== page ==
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Sounds of the season



Dads with everything, moms who refuse to make lists, and picky sisters create challenges when the gift-giving season rolls around. But never fear: Oklahoma Gazette is here to help you please everyone with something they’ve never heard.

TEENAGE BROTHER Whether in the throes of teenage rebellion or just hyperactive, it’s almost guaranteed that your bro will appreciate some loud, fast music. “The Monitor” by Titus Andronicus is easily the best punk album of the year, but he probably doesn’t own it because people mention things like “the Civil War” and “Bruce Springsteen” when they talk about it. “The Brutalist Bricks” by the criminally underrated Ted Leo and the Pharmacists is another winner that’s probably not in his iTunes.

TEENAGE SISTER Introspective? Emotional? Prone to bizarre outbursts? Still really cool because of and in spite of all those things? Your sister definitely needs “Live in London” by Regina Spektor, as the charming-yet-peculiar songwriter displays the best of her tunes in a 22-song, 73-minute release. “Beachcomber’s Windowsill” by Stornoway could make another gift, if she likes attractive British guys playing infectious pop tunes. And really, who doesn’t?

ECLECTIC OLDER BROTHER So he’s got weird taste? No prob. Surprise him with “I’m New Here” by Gil-Scott Heron (“The Revolution Will Not Be Televised”), which gives the ’70s spoken-word artist a Johnny Cash-style career revival. The album is a brilliant mix of folk music, spoken word and sampled sounds.

“Tango 3.0” by Gotan Project is another unique release, as it’s almost exactly what it claims to be. Tango rhythms aren’t what usually come to mind when a hipster says “dance music,” but the tracks flow together for a beautiful, haunting and absorbing listen.

HIP OLDER SISTER Does she listen to a steady diet of Sufjan Stevens and The National?

Even the hippest of the
hip may not have heard the brilliant “Magic Chairs” by Efterklang.
Falling between The Dirty Projectors’ moody experimentation and Arcade
Fire’s epic aspirations, “Magic Chairs” is a complex, layered work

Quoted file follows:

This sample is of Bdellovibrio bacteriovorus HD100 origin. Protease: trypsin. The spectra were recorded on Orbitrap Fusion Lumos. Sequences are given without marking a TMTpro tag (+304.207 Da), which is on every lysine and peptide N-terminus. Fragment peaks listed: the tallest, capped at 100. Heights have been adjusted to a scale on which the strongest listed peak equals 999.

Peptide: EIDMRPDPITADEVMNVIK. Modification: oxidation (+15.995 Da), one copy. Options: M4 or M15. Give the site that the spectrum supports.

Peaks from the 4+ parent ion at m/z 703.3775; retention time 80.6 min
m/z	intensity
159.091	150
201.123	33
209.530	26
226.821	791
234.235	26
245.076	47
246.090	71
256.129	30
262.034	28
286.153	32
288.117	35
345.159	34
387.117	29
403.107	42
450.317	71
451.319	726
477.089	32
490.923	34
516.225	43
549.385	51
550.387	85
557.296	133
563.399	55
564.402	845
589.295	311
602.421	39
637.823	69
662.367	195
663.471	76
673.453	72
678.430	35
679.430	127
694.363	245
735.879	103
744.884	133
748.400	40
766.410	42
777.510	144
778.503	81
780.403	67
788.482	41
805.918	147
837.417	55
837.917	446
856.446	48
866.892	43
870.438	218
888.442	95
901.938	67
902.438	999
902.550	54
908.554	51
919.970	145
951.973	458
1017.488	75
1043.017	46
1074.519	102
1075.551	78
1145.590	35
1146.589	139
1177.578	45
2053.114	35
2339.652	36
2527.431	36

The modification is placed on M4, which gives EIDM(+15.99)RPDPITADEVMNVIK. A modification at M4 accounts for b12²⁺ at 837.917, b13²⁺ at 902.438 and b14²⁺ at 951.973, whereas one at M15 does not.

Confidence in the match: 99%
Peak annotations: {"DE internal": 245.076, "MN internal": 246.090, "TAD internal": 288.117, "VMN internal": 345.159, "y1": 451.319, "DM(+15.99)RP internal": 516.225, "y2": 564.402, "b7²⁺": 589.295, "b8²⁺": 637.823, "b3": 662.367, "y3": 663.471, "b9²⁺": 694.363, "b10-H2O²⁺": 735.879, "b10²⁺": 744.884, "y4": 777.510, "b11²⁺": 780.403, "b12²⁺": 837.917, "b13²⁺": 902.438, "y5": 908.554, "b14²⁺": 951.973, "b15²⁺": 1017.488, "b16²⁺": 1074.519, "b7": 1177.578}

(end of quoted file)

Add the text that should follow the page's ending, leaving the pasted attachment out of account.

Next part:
featuring precise and powerful melodies that rewards multiple listens.

a less epic take on things, Blonde Redhead’s “Penny Sparkle” puts out
synth-heavy indie rock that’s long on mood and short on riffs.

he was raised on Simon & Garfunkel, there’s no reason to pass on
“Here’s the Tender Coming” by The Unthanks. The British folk group
incorporates barrelfuls of vocal melodies, harmonies and a capella
sections, making for a pristine, glorious folk record.

on this side of the pond, “Break in the Clouds” by the
Colorado-via-Oklahoma outfit Elephant Revival will also thrill his folky
soul. In addition to smileinducing folk strummers like “What Is Time?,”
the disc includes Celtic vibes in its acoustic-heavy sound.

’80S-LOVING MOM “Contra”
by Vampire Weekend is basically the second coming of Paul Simon’s
“Graceland,” and I have it on good authority that “Graceland” was pretty
popular once upon a time. “Contra” is totally inoffensive musically and
lyrically, and yet it’s still way fun. She’ll love it. “Write About
Love” by Belle and Sebastian is a pleasant release that hearkens back to
charming ’80s/early ’90s pop like The Smiths, R.E.M. and The
Cranberries. Again, she’ll love it.

you don’t want your siblings growing up listening to terrible music,
throw down some change for “Funky Fresh and Sugar Free” by Oklahoma’s
own Sugar Free Allstars and “Jungle Gym” by Justin Roberts. “Funky
Fresh” includes a Beatles cover and sounds — by the group’s own
admission — like James Brown funk. “Jungle Gym” has such solid songs
that it sounds like a lost Fountains of Wayne album.

snagging the “Lust for Life” rhythm for “New Haircut,” appropriating
Regina Spektor on “Sign My Cast” or aping The Apples in Stereo
(everywhere on the album), this is a fantastic release that would be
solid for adults with nothing more than subtle tweaks in the lyrics.

REALLY LITTLE SIBLINGS “Swimming in Noodles” by Jim Cosgrove is a silly and fun release that vaguely reminds of They Might Be Giants.

relationships, the two best overlooked dance releases of the year are
“Black Noise” by Pantha Du Prince and “LP 4” by Ratatat. Both aren’t
massive club-thumping albums, skewing more toward low-key,
soundtrack-esque beats and melodies. “Black Noise” produces a more muted
take, augmenting the beats with warm synths. “LP 4” enjoys rhythmic
separation and a sense of drama, producing the more upbeat of the two.
But neither will be confused for glow stick-waving rave music any time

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